Bullets that defy gravity and time, code falling like rain down the screen — the visual effects of the original “Matrix” movie quickly became iconic upon its release in 1999.
As the fourth instalment “The Matrix Resurrections” hits cinemas next week, millions are eager to return to the story of Keanu Reeves’ Neo as he tries to unpick what is real and what is a computer-generated simulation.
Coming 19 years after the last film, it has been a reminder of the dramatic impact the original trilogy had on Hollywood.
Its most visual influence was “bullet time” — the super slow-motion effect which saw Neo duck and dance around bullets as they sliced past him — which became a staple of video games and action films.
Its roots are partly French — a simpler version was deployed by Paris-based effects company Buf and director Michel Gondry on a music video for “Like a Rolling Stone” by the Rolling Stones in 1995.
Buf ended up working on three of the four Matrix movies, after the directors, the Wachowskis, had the idea of applying the fledgling technique to fight scenes.
In essence it takes still photographs from dozens of individual cameras and splices them together to create the impression of “a moving camera in a frozen world,” explained Buf’s Dominique Vidala. The other memorable motif from the first films was the rain of green code against a black screen.
Obsessive fans argued for years about secret messages hidden in the code, but Vidala reveals all: “It was basically a ramen (Japanese noodles) menu mixed up with a load of inverted numbers.”
The perfectionist Wachowskis commissioned 20 different ideas for how to create a visual representation of the Matrix. “We did an enormous amount of research to decide how to show people created out of digital code,” said Vidala.
“We had plans that went up to version 150!”
“The Matrix” marked a significant break in Hollywood, after which blockbusters entered the era of “green screen” filmmaking in which special effects became omnipresent. But its mash-up of pop culture tropes and millennial worries was also hugely influential.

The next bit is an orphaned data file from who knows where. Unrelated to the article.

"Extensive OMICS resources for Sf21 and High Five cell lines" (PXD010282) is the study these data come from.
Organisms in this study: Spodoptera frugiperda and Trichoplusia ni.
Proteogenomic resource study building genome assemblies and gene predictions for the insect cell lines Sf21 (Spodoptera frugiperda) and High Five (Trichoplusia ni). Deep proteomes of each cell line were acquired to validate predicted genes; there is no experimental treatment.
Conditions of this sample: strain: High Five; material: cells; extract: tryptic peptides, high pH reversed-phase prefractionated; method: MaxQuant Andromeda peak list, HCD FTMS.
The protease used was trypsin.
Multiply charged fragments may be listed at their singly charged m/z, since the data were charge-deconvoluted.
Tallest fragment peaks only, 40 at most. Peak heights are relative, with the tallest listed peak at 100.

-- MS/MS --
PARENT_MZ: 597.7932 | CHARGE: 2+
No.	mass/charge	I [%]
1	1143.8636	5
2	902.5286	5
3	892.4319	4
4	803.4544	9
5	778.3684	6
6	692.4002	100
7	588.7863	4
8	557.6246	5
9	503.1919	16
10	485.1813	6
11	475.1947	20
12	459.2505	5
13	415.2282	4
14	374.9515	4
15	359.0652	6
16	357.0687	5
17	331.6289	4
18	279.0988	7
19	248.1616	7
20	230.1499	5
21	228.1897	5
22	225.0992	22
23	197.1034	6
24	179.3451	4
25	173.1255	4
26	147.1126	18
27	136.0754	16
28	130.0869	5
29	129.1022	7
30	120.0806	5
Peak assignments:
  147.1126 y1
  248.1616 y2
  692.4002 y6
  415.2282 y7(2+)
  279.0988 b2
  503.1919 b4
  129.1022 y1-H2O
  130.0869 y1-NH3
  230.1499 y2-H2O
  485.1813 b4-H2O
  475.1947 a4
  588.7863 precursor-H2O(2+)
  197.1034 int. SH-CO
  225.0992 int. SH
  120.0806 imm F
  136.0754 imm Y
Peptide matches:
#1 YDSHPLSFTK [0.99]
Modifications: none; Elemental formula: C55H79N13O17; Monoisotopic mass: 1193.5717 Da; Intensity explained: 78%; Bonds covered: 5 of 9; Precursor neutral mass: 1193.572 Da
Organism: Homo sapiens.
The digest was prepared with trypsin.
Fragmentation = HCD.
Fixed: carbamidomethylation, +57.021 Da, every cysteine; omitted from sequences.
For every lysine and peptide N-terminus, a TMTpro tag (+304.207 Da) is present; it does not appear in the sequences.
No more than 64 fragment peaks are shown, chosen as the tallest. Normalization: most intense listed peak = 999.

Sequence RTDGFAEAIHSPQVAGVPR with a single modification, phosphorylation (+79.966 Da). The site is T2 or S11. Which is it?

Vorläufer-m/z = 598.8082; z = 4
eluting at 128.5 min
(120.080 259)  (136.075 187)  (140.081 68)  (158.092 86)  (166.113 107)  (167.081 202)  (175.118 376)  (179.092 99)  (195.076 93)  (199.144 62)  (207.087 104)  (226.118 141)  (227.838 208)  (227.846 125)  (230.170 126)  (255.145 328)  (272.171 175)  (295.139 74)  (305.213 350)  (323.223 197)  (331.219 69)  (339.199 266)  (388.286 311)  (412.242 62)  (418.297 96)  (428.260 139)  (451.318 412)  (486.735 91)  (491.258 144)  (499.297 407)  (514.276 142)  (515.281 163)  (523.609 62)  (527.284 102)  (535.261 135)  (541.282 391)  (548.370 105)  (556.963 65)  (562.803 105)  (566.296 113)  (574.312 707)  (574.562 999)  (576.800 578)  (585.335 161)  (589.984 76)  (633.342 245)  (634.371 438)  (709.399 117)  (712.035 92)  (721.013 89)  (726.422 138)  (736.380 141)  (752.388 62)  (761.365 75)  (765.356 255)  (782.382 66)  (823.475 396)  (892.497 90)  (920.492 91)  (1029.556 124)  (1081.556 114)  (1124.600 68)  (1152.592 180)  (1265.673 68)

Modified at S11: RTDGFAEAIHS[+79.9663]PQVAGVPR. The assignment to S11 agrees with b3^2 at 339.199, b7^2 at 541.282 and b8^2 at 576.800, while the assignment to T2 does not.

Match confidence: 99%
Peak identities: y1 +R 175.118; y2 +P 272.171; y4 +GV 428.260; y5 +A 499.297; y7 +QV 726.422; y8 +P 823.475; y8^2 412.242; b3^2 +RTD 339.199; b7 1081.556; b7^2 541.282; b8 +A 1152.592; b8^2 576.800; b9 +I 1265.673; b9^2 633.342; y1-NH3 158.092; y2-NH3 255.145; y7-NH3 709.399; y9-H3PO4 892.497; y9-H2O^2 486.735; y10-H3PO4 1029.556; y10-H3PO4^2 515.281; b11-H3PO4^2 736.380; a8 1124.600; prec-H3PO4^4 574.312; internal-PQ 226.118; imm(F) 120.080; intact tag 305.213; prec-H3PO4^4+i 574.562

“The Matrix said a lot about what was going to happen. Reality caught up with science fiction with the arrival of 3D, augmented reality and virtual reality,” said Lloyd Chery, host of a podcast about sci-fi.
It remains topical: references to “The Matrix” are never far from discussions of Facebook’s plans to create a virtual world, the Metaverse.
And last year Lilly Wachowski, who like her sister has changed her gender since the first film, said she saw the series as a “trans” metaphor, ahead of its time in raising questions about the fluid nature of identity.
The famous scene in which Neo must decide whether to take the blue or red pill — one returning him to happy ignorance and the other showing him the hard reality of the Matrix — has entered the lexicon and not always in positive ways.
“Redpill” became an alt-right meme online in the 2010s, used by men who claimed their eyes had been opened to the dangers of feminism.
But at heart, the original films were a hit because they crystallised geek culture with their blend of martial arts, Hong Kong cinema, new-age spiritualism and cyberpunk.
They were never much of a hit with critics, however, and the new instalment is also getting mixed reactions from early screenings.
One Variety critic described it as “a terrific, awe-inducing, meta mind-bender” while another felt it was “too self-aware… with not a lot of show-stopping action”.
In any case, many film-goers are likely to take the red pill and see how deep the rabbit hole goes.
by Francois BECKER